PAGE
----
What a waste of some perfectly wonderful legends.
It’s so great to see Jane Fonda, Diane Keaton, Mary Steenburgen and Candice Bergen in a movie in 2018 — a time when most of the best roles for older actresses are to be found on TV, whether it’s the networks or HBO or Showtime or Netflix et al.
Too bad they’re floundering about in the undercooked, silly and often downright inexplicable “Book Club,” an upper-class romantic comedy that plays like lesser Nora Ephron.
Much lesser Nora Ephron.
Fonda plays Vivian, the stylish and decidedly single owner of an upscale hotel. Vivian has never wanted for companionship, but she has always put business first and never got involved in a serious relationship.
Bergen is Sharon, a federal judge who is still smarting over her jerky husband Tom (Ed Begley Jr.) leaving her a decade and a half ago. Sharon’s ex has recently become engaged to a much, much younger woman. Sharon, meanwhile, hasn’t had so much as a date in 14 years.
Steenburgen is Carol, a successful chef happily married to Craig T. Nelson’s Bruce. But ever since Bruce retired, let’s just say it’s been quite the romantic dry spell.
Diane Keaton is Diane (I guess they ran out of character names), a widow whose two grown children (Alicia Silverstone and Katie Aselton) treat her as if she’s a doddering, forgetful, ancient relic who can’t be trusted to live on her own any more — even though it’s perfectly clear Diane is vibrant, healthy and in complete command of her faculties.
Each month, the ladies get together to discuss a work of literature they’ve all just read. One month, instead of literature they decide to go with “Fifty Shades of Grey,” and while you might well expect at least one of these intelligent, sophisticated women to hurl the book across the room after 50 pages and exclaim, “I can’t take any more of this claptrap,” they’re all deeply titillated and also quite motivated by the story of the winsome young writer Anastasia Steele and the creepy and controlling billionaire Christian Grey.
Judge Sharon goes on a dating website and meets a nice guy named George (Richard Dreyfuss). Carol goes to extreme lengths to get hubby Bruce to rev up his engine. Diane falls for a handsome pilot (Andy Garcia) who made millions on an investment and lives on a magnificent spread that would have Oprah green with envy.
Even the anti-romantic Vivian allows herself to explore genuine feelings for Arthur, a former lover who has re-entered her life.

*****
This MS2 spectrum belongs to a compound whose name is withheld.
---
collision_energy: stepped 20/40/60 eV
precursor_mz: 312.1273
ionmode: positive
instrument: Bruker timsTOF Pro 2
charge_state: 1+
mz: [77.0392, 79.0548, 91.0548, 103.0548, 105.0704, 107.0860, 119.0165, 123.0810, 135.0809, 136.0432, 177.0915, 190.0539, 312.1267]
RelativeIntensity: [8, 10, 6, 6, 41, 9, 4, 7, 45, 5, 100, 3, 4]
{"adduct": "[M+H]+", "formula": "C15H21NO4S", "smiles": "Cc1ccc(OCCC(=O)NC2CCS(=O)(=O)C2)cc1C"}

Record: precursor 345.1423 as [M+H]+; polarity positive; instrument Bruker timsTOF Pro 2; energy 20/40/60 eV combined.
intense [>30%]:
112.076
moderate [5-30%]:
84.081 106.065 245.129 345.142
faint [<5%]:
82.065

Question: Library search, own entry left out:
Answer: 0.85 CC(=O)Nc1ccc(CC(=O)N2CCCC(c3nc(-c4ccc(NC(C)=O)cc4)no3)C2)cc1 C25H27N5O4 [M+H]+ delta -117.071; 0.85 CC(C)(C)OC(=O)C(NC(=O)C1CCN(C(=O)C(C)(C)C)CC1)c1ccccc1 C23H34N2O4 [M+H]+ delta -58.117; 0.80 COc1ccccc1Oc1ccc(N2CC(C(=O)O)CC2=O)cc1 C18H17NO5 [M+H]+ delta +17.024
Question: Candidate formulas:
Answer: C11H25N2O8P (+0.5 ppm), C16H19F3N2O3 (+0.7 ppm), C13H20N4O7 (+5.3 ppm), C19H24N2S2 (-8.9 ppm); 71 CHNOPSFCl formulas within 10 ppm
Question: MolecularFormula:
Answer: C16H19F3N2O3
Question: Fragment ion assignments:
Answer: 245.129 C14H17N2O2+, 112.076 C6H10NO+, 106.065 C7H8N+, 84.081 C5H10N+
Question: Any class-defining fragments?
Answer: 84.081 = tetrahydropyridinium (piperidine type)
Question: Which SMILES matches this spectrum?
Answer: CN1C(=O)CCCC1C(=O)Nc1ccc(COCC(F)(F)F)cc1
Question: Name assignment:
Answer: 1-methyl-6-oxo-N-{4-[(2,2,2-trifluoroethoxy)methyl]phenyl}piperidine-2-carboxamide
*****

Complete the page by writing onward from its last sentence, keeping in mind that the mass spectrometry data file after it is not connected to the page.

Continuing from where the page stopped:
(Programming note: Don Johnson plays Arthur. It’s always a little alarming when a movie references real-life pop culture, and then something or someone in the movie further reminds us of the real world. Don Johnson is the father of Dakota Johnson — who played Anastasia in the “Fifty Shades” movies.)
“Book Club” is filmed in bright tones, and it features a bouncy score reinforcing the overall feeling of light escapism. Although some of these characters have experienced tragedies and setbacks — after all, Diane did lose her husband, and Sharon never really got over her divorce — none of them has a financial care in the world, or the slightest hint of a health concern. Life is good, and most of the “drama” they experience is self-inflicted and almost silly.
So many of the plot threads seem forced. When Diane spends the night with the pilot and doesn’t report her whereabouts to her daughters, they react as she has wandered into the desert and the police should be out looking for her. When Sharon attends an engagement party for her son, we’re reminded she HAS a son, because who knows where he’s been for the whole movie until this late moment.
We even get one of those scenes where someone feels the need to rush to the airport to stop someone else from getting on a plane.
Enough with the rushing to the airport to stop someone from getting on a plane. You can text or call that person before they board.
Heck, you might even be able to reach them in mid-flight.
Paramount Pictures presents a film directed by Bill Holderman and written by Holderman and Erin Simms. Rated PG-13 (fo rsex-related material throughout, and for language). Running time: 104 minutes. Opens Friday at local theaters.